Traffic snarl at 8:55 AM. Yikes.
Saturday was a different kind of day. It started off well, though the crowd level went up another notch or three. We started a little slow that morning, and pulled into Stateside around 9 am. I think we snagged the last parking spot in the main lot. Later, we heard that cars were being towed from any no-parking zone, which would be a really crappy way to end a ski day: "Dude, where's my car?" But there are crappier ways to end a ski day. After a few pleasant runs and a nice break at Tramside, JJ, DC and I were heading over to the Bonnie for a last run before lunch. In the tail end of Buckaroo Banzai, below Taxi and just above where the glade exits onto Lower Can-Am, the DC simply zigged when she should have zagged, with excruciatingly painful consequences. As in, a broken leg. JJ stayed with her while I skied down to alert the ski patrol, not far away. This is why tree skiing in groups of three is a good idea. It is a weird feeling, skiing as fast as you can, but not wanting to have an accident yourself, through the people out there having fun, knowing that someone dear to you is in severe distress and needs help. The Jay Peak Ski Patrol were fantastic, getting her off the hill securely and safely, into the waiting ambulance. Great care continued at the North Country Hospital in Newport, VT, where the doctors announced that she would need surgery, and, well, we don't do that here. So, the doctor's orders were a cross-border trip in another ambulance, off to Montreal General. Jonny Jay had the presence of mind to ask if she might need her passport. Hmmm. Anyway, we bolted back to the Clubhouse so he could get the passport, and I could get organized for the long drive home. Moral of the story? All you Canadians skiing at JPR - have travel insurance! Thankfully, JJ did.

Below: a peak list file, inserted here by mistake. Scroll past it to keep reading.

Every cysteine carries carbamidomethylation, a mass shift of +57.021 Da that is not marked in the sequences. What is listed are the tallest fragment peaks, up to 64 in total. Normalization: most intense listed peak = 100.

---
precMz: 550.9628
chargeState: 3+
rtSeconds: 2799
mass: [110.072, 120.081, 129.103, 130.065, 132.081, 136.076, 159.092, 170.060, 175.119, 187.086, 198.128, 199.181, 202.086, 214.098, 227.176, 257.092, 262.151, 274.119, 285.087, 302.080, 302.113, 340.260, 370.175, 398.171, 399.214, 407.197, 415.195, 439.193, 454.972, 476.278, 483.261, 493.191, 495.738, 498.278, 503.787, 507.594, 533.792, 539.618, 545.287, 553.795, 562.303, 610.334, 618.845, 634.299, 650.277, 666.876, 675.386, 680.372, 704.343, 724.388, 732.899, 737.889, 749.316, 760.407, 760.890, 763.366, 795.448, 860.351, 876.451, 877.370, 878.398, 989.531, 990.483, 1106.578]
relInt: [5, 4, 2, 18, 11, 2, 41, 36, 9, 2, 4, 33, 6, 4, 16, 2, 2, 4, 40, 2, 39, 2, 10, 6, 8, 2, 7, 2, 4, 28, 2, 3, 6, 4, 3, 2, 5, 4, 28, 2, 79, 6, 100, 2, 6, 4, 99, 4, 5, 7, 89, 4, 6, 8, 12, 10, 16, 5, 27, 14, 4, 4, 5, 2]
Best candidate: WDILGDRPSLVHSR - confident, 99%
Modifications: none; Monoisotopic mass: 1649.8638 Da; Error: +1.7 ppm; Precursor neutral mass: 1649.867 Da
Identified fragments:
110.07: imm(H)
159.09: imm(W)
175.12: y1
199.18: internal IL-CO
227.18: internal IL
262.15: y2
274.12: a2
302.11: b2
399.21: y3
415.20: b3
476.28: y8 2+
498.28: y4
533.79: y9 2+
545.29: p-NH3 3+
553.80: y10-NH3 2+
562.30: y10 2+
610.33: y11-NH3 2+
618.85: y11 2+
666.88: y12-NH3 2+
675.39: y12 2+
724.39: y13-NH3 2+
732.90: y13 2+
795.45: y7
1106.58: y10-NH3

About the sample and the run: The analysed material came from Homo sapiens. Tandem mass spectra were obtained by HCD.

Not the view you want at the end of the day.
So the DC rests at home, with a titanium rod in her leg, mending slowly. Heal well, my friend, and we will see you on the slopes next season.